RESURRECTION MARY MYTHS AND REASONS THEY’RE MYTHS:
MYTH: Resurrection Mary has been identified as Mary Bregovy.
FACT: She hasn’t been positively identified as anybody
! There are at least five good candidates, well-profiled here:
The best candidate was actually named Anna, history here:
Resurrection Cemetery staff will hang up the phone in a second if you call mentioning this subject. None of the reenactments on Unsolved
or other programs were filmed there—they will stop the making of even amateur videos by paid-up members, telling them to leave. (As
far as I know, this much is true.)
MYTH: They do this because the Catholic Church accepts only three destinations for souls of the deceased, Heaven, Hell, or Purgatory. Therefore,
there are no ghosts and none of these events happened. These prejudiced people reject the many allegations regarding Mary because they don’t fit
into their own narrow beliefs system. They are so opinionated they are not worth bothering with.
FACT: They don’t like talking about it because every time the subject comes up, the neighborhood is flooded with curiosity-seekers, yahoos, and
hooligans, and the cemetery is subject to a lot of vandalism. Don’t ask me where I got this—it was on some message board, not one of my regular
ones, from someone claiming to be a local resident—but it had a ring of truth to it. The first part can be verified through online searches—the
police department clamps down with such strict surveillance, you can’t get near the place on Halloween! As for whether they believe it or not,
there is excellent evidence that the best piece of physical evidence in this case, the cemetery gate bars featured in the article referenced above,
were in fact removed, preserved in secret, and replaced with duplicates installed upside down and loose along with a truly pathetic story of how they
got that way.
MYTH: Mary appears only late at night to people who are lost, disoriented, and unfamiliar with the neighborhood—locals don’t see her.
FACT: In pursuing this subject, I contacted longtime local resident Frank Andrejasich, the researcher who has identified Mary as Anna Norkus. He was
kind enough to call and write me at his own expense. What I was able to infer from what he and others said, or declined to say, was that
of local residents have seen Mary. They don’t avoid discussing this because other locals will consider them crazy, as probably
everyone around there has either seen her, or knows someone who has. They don’t discuss it for pretty much the reason cemetery staff don’t—it
brings a lot of unwanted traffic into the neighborhood and creates disruption in general, so is considered a troublemaking thing to do. (The couple
who appeared on Unsolved Mysteries
There is at least something to these stories, as many people who reported sightings did see things late at night, and often when they were lost and
disoriented. The nearest open business is a bar named Chet’s Melody Lounge, where terrified witnesses would stagger in saying they just saw
something strange, yet as far as anyone seems to know, no one who works at Chet’s has seen her—now, how frustrating would that be?
MYTH: Only drunks see Resurrection Mary.
FACT: Well, the nearest business open at the times of night she usually appears is a bar where people go for a drink to steady their nerves after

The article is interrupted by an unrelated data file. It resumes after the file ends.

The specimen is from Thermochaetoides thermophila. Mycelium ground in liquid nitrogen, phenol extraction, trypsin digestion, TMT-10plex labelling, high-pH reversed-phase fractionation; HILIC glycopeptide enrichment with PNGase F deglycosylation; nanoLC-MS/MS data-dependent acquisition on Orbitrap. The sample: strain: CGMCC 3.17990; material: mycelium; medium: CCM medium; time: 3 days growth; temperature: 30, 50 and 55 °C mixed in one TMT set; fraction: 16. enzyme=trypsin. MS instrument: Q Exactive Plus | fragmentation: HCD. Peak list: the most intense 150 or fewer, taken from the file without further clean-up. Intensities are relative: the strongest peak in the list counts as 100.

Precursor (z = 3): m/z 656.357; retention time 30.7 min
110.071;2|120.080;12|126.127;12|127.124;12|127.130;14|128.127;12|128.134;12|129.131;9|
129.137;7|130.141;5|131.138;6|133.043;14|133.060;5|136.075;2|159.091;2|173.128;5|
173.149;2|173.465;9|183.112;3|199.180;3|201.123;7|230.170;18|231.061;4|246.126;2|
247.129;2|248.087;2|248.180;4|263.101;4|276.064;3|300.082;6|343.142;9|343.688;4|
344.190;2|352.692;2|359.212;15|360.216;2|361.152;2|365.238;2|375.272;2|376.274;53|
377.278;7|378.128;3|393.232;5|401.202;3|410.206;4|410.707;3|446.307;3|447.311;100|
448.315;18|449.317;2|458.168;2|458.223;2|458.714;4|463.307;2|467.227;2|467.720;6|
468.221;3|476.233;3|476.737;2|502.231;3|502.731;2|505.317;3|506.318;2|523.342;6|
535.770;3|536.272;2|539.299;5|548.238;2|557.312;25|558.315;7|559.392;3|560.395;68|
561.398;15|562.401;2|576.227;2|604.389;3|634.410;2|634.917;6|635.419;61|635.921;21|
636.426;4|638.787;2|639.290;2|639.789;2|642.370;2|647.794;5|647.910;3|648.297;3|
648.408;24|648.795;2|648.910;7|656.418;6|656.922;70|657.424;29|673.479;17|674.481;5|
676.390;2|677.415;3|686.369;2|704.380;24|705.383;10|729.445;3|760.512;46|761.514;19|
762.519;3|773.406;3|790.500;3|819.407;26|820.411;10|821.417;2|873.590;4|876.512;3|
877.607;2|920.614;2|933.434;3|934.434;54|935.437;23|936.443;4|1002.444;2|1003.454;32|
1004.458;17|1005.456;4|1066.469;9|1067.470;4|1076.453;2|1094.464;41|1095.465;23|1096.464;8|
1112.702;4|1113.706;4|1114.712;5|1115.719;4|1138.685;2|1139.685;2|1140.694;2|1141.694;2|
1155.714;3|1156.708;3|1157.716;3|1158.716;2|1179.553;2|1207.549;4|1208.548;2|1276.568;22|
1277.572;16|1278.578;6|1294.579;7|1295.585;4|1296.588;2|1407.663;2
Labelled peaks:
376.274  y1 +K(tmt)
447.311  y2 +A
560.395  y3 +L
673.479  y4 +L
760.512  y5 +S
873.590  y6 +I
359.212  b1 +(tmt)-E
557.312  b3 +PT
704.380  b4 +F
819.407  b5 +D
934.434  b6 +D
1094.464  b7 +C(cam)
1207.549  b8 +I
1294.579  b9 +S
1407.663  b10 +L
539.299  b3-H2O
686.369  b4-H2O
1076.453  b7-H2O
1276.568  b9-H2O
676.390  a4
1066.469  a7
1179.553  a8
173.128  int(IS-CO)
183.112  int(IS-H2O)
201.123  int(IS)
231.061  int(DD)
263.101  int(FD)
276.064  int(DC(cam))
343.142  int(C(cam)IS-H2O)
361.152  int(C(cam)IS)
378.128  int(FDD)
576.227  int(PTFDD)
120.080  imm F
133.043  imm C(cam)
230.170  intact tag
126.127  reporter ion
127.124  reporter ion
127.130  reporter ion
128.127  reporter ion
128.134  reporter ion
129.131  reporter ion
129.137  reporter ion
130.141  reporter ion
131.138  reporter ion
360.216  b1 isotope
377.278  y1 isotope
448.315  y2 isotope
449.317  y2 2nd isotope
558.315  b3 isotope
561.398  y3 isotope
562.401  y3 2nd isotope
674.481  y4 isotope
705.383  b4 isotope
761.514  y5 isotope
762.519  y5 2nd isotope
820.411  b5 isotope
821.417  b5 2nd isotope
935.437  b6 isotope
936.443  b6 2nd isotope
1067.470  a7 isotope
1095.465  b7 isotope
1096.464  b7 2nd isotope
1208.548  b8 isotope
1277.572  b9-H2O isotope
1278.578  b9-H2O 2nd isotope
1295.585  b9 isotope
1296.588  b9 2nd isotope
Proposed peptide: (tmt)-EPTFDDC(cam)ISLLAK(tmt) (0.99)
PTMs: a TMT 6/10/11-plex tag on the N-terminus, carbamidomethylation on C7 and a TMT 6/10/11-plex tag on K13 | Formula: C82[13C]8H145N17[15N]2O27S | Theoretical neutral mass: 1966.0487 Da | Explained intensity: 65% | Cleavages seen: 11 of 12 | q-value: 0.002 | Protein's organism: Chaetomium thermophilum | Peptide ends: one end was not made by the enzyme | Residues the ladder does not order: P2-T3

having seen her, so you do the math.
MYTH: Mary appears only to men.
FACT: Estimates put sightings at around 70% male witnesses. It helps if they are young and attractive, but Mary doesn’t confine herself to any age
or gender. It would be interesting to see statistics on how many people saw her after hearing there was a ghost and how many were unfamiliar with the
story, but since not all sightings are reported, there are no reliable figures on that.
Frank Andrejasich let me in on the distinct possibility that the best-known and most exciting story about Mary, which had her spending an evening
dancing with, and even kissing, Jerry Palus, was an exaggeration if not an outright fabrication. What’s believed to have actually happened is that
some relatives of his picked Mary up one night, and he embellished the story. Inquiries regarding the address he claimed she gave him never panned
out, and I found myself that he incorporated many elements of another well-known phantom hitchhiker tale, that of Lavender, which originated in the
Ramapo region of New York. A good version is found here: jackmblogs.wordpress.com...
This is said
to have actually happened to someone at some point in time, but unlike Resurrection Mary, it’s never been successfully traced back to determine who.
It’s of interest in indicating that the story had at least made it to Chicago by 1939.
MYTH: There are phantom hitchhiker stories from all over the world, some of them with similarities to the Resurrection Mary events. For some
examples, see the headings "Vila" and "Western European References" in this article:
Many such stories are obviously myths. Therefore, every phantom hitchhiker story
ever told by anyone at any time anywhere in the world is an urban legend, by definition false, despite numerous witnesses, including credible
individuals such as police officers, reporting the exact same figures and occurrences in the exact same locations for decades.
FACT: HA! If you believe this one, just remove all paper currency currently in your possession and throw it in the trash, or, better yet, send it to
me--because currency of all kinds have been known to be counterfeited, and bills are far easier to fake than coins. Therefore, if you don’t want to
be caught with the goods or exposed to unsavory elements, from now on, you’d better pay for everything with either plastic, or better, coins.
Preferably pennies. Bills are unsanitary and covered with drug traces and microbes, so you’d better just send all that filthy lucre to me so I can
dispose of it properly! Just PM me for my address and I’ll wait for the cash to come rolling in!